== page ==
Discover with a video how the 3D Printing / Additive manufacturing process works with 3DEXPERIENCE Make, the on-demand manufacturing by Dassault Systèmes, and his partner Any-Shape.
Hello! Today we’re going to talk about additive manufacturing.
What is additive manufacturing? It’s an industrial process that’s also called 3D printing, which allows us to create parts from 3D models by adding materials, layer by layer.
Additive manufacturing is different from the three other main manufacturing methods: subtractive manufacturing, manufacturing via molding and manufacturing via cutting. In fact, it can be done in three ways. The first method involves transforming the material and then depositing it layer by layer.
The second method is done by depositing the material and then using a powerful energy source, an electron beam or a laser for example, to transform the material.
The third method consists of either depositing alternating layers of the material and a binder, or depositing a material and a binder simultaneously to create a part. Additive manufacturing processes are grouped into seven main categories which are defined by international standards. If you would like to learn more, details on these categories are available online.
So, what materials could we use to make a part? The possibilities are almost infinite. You can manufacture parts using polymers, metals, ceramics, concretes, food products, woods, and a whole range of composites. These different materials can be used in a solid, liquid or powder form.
Why has 3D printing or additive manufacturing become the latest craze? First of all, it’s a disruptive technology, which allows for greater creativity and can be used to create better-performing parts. It’s also an agile method that allows for parts to be manufactured locally. Finally, it’s good for the planet because it uses only the necessary amount of material and, most of the time, that material can be recycled.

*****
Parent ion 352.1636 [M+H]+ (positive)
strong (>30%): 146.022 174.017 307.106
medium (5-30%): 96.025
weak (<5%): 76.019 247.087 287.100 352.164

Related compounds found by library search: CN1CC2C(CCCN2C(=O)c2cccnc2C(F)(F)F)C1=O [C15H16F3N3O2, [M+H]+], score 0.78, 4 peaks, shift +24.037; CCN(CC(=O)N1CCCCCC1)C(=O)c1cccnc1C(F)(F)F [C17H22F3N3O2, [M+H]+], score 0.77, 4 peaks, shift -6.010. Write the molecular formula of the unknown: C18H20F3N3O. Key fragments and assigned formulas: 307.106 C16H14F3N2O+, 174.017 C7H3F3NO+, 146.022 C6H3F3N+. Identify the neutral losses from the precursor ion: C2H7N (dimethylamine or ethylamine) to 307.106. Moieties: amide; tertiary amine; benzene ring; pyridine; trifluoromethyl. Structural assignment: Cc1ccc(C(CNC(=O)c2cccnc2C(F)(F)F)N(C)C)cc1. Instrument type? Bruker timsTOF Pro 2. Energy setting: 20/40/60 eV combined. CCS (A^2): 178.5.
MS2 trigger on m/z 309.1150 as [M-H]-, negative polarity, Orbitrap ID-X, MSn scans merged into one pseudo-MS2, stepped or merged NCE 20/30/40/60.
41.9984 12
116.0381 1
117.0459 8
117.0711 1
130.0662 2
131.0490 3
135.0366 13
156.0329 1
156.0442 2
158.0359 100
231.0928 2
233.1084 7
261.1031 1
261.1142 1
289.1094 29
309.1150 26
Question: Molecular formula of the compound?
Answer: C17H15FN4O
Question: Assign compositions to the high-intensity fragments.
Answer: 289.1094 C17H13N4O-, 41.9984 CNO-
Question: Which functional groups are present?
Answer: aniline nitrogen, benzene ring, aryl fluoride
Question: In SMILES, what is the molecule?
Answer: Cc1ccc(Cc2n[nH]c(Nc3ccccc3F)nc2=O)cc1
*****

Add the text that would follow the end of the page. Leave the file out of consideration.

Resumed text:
So, what are the possible applications of additive manufacturing? We can manufacture prototypes or tools, but also parts, and items for the sports and industrial sectors. We can also produce a variety of components for the human body and medical products, such as orthopedic insoles. There are many uses for additive manufacturing in the health sector, the automotive industry, the aerospace sector, and in day-to-day life. Thank you for watching this introduction, if you would like to know more about industrial manufacturing processes, we invite you to watch the other episodes in this series which we filmed with our partners in France and Europe.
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